Guben Yiliu was rich in Astragalus, angelica, bighead atractylodes rhizome, Chinese yam, Poria and sub erect. Yam can notify the kidney to arrest spontaneous emission, and Chinese Angelica, prepared rehmannia root, Caulis Spatholobi can nourish blood and nourish yin [15]. Chinese angelica is the most useful component for supplementing blood and it can complement blood without leaving blood stasis and invigorate the circulation of blood at the same time. Zedoary turmeric, trigone and Corydalis can relieve pain. Notably, modern pharmacology studies confirm that curcuma zedoary, angelica, and Astragalus mongholicus can improve human immunity and even kill tumor cells [16].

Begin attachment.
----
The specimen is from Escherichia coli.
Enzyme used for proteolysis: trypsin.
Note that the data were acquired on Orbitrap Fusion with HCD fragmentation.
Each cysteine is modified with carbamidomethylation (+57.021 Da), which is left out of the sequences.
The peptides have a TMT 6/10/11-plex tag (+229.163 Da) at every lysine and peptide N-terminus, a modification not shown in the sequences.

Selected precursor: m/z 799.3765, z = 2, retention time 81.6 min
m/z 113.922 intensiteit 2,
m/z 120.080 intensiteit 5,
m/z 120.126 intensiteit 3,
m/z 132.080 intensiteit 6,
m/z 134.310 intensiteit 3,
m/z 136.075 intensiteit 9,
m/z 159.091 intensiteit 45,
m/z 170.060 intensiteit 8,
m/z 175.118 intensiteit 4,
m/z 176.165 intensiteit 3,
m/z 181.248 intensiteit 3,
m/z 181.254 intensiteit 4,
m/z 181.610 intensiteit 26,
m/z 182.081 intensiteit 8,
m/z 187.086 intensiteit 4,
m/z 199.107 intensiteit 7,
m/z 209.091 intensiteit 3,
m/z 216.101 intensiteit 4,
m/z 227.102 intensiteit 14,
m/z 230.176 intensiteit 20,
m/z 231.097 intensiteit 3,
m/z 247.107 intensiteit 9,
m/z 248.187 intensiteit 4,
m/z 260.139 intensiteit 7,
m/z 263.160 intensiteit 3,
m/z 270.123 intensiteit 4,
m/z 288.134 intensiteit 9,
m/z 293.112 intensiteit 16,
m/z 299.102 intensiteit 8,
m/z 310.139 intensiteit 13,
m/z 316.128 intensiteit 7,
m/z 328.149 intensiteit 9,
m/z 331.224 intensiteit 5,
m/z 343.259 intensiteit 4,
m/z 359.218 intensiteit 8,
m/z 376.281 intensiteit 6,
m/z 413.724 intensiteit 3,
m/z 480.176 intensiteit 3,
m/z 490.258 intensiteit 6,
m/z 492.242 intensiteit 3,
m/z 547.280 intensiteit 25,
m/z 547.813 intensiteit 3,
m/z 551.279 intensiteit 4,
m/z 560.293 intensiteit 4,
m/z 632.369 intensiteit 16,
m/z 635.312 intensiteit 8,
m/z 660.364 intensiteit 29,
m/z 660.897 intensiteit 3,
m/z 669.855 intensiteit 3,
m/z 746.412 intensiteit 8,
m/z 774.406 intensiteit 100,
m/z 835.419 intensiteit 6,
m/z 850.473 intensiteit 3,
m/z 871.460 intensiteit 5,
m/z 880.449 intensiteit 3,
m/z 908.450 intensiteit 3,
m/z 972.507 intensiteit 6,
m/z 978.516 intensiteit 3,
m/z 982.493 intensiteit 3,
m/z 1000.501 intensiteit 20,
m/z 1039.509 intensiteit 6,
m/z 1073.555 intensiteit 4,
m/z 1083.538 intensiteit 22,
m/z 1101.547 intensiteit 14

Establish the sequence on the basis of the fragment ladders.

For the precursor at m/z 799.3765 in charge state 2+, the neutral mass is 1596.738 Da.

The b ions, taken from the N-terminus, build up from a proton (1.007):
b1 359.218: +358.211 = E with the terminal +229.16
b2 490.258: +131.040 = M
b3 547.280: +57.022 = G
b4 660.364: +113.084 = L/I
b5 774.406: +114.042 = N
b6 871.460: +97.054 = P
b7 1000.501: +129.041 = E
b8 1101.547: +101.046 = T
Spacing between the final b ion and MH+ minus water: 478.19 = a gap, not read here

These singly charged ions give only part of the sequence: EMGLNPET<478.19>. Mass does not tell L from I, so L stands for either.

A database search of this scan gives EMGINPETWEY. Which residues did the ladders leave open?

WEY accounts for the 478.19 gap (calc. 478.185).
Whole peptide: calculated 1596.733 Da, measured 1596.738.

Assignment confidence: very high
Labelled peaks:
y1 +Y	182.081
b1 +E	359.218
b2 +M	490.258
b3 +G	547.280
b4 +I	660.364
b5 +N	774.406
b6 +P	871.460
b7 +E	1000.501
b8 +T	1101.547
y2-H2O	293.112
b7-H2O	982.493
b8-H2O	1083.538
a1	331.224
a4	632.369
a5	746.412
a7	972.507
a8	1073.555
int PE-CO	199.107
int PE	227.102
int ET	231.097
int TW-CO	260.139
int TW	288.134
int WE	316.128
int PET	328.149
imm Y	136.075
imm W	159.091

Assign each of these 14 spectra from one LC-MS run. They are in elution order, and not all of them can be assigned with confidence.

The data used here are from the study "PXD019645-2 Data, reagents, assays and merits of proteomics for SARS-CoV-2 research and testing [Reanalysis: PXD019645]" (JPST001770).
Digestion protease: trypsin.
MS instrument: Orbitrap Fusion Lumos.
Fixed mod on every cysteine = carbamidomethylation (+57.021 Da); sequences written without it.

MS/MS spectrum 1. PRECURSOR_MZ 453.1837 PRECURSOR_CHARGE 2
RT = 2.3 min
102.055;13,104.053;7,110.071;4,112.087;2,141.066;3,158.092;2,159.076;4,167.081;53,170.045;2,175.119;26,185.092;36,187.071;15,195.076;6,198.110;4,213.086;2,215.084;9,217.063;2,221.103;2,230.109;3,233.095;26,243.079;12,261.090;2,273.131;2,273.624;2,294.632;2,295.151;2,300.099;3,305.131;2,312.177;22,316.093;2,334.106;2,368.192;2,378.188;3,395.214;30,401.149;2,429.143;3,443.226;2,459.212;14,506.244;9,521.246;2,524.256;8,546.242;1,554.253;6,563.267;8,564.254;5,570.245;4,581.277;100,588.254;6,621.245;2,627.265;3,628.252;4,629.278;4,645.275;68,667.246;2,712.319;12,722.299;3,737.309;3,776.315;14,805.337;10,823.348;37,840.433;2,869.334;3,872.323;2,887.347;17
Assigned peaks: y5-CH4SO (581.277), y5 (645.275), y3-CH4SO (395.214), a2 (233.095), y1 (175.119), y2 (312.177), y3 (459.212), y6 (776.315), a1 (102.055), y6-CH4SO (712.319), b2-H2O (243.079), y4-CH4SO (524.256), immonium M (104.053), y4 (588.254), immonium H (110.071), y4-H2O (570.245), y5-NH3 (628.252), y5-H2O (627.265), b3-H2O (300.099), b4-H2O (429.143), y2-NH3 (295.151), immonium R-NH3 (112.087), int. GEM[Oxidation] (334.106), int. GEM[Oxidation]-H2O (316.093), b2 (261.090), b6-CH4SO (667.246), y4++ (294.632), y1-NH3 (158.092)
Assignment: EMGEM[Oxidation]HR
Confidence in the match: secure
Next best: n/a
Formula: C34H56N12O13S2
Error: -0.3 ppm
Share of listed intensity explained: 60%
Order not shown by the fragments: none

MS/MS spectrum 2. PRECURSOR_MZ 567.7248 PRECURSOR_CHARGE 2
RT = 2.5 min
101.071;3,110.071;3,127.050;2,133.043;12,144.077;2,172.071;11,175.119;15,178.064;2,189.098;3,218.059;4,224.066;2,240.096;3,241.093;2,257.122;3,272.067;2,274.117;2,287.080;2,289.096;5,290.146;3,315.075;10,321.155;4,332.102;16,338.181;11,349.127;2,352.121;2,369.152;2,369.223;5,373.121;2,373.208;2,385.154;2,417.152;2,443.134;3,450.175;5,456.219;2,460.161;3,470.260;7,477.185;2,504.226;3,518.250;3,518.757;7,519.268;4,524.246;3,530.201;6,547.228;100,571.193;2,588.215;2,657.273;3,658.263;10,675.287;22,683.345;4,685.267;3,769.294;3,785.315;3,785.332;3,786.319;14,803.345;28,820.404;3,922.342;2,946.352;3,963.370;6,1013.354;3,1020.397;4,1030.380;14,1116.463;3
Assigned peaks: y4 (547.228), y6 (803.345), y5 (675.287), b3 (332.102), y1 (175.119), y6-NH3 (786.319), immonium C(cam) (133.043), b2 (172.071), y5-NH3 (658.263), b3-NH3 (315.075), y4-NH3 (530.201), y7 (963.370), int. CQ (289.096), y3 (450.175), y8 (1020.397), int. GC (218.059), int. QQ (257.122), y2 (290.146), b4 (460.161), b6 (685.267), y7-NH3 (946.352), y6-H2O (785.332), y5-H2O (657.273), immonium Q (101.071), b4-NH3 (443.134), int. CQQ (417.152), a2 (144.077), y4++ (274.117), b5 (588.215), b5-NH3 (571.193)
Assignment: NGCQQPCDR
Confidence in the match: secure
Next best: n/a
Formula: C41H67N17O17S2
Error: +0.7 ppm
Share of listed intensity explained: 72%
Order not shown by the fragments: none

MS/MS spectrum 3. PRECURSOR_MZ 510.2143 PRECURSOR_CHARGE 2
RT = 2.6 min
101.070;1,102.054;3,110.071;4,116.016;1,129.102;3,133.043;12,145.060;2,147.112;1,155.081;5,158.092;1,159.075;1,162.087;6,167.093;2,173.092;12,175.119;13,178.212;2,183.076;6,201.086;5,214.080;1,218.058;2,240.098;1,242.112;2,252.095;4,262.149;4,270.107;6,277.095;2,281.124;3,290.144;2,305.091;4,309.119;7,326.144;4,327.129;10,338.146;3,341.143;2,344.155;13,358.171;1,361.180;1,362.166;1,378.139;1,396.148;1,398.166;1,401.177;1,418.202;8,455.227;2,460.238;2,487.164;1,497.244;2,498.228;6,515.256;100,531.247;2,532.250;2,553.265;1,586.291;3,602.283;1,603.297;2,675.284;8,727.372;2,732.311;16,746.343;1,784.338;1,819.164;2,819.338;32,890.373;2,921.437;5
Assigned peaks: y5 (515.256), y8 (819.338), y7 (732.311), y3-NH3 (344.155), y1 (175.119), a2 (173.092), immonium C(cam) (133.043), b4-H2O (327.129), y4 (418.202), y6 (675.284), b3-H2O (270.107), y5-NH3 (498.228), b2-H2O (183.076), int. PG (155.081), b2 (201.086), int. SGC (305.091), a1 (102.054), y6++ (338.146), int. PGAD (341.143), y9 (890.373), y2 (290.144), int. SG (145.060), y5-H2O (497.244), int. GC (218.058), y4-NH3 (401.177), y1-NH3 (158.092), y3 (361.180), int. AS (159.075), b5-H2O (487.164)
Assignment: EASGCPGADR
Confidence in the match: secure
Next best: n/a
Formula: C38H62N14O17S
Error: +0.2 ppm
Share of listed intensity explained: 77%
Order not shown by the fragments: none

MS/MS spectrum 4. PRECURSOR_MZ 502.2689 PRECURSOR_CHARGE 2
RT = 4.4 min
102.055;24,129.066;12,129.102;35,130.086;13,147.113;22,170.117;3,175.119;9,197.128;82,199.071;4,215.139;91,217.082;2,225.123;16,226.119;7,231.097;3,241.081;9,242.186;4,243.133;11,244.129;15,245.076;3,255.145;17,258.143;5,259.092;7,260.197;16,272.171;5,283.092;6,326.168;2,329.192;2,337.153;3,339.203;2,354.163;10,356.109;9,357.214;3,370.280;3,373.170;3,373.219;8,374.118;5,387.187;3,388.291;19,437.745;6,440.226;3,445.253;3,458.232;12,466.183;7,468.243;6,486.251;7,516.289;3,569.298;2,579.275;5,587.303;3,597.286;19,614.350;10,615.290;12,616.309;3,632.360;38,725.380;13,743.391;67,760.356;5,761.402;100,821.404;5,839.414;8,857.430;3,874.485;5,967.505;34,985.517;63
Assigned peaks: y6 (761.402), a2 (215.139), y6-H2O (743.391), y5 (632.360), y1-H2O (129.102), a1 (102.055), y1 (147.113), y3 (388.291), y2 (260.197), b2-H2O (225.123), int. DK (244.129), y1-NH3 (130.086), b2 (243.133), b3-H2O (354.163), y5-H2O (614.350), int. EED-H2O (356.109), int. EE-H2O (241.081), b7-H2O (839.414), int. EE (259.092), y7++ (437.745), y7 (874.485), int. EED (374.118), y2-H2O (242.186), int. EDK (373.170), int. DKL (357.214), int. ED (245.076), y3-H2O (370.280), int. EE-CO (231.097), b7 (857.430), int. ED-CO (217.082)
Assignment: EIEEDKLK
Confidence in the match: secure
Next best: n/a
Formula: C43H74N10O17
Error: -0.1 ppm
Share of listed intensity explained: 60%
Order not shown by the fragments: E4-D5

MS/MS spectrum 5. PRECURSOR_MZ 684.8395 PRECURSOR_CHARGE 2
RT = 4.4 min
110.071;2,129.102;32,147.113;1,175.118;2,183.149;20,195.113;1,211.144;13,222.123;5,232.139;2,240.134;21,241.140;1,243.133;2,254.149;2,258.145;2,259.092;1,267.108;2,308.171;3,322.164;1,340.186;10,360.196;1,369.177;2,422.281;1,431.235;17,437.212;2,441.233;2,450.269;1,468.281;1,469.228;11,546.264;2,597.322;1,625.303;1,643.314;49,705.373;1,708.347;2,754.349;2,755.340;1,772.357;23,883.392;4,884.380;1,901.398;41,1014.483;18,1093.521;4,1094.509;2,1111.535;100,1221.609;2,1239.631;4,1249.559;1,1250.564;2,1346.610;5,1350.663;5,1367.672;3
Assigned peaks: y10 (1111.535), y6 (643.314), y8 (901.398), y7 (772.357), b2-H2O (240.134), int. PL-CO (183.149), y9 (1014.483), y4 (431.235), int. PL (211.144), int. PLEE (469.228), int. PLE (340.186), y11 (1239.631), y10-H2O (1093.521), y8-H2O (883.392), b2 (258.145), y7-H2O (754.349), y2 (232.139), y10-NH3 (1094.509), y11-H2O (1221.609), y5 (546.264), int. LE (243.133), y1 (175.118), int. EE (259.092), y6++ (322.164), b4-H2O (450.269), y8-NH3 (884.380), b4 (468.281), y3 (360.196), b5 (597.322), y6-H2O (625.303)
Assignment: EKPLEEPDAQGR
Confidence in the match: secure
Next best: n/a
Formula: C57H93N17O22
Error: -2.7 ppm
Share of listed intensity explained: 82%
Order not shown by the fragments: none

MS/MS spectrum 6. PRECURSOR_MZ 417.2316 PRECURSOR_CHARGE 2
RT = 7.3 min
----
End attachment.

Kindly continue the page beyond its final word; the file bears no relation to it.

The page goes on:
Although TCM has been used for thousands of years, the underlying mechanisms are not well understood. Certain herbs are able to inhibit the migration and invasion of cancer cells in vitro, while others trigger apoptosis in cancer cells [17]. In our previous studies, the combination of chemotherapy and GYII displayed good short- and long-term effects, including improving the life quality of patients receiving chemotherapy via reducing the toxic and side effects of chemotherapy, and furthermore impairing the occurrence of Qi deficiency and blood stasis syndrome [18]. Our current study shows that GY II have a certain inhibitory effect on the migration and invasion of the primary laryngeal cancer cells and Hep-2 cells. Indeed, the inhibitory effects of GY II display in a dose-dependent manner. When concentration of GY II is 75%, the inhibition rate of high dose GY II (75%) is 54.4% (IC50=67.59 mg/ml) of primary laryngeal cancer cells and 55.3% (IC50=69.57 mg/ml) of Hep-2 cells.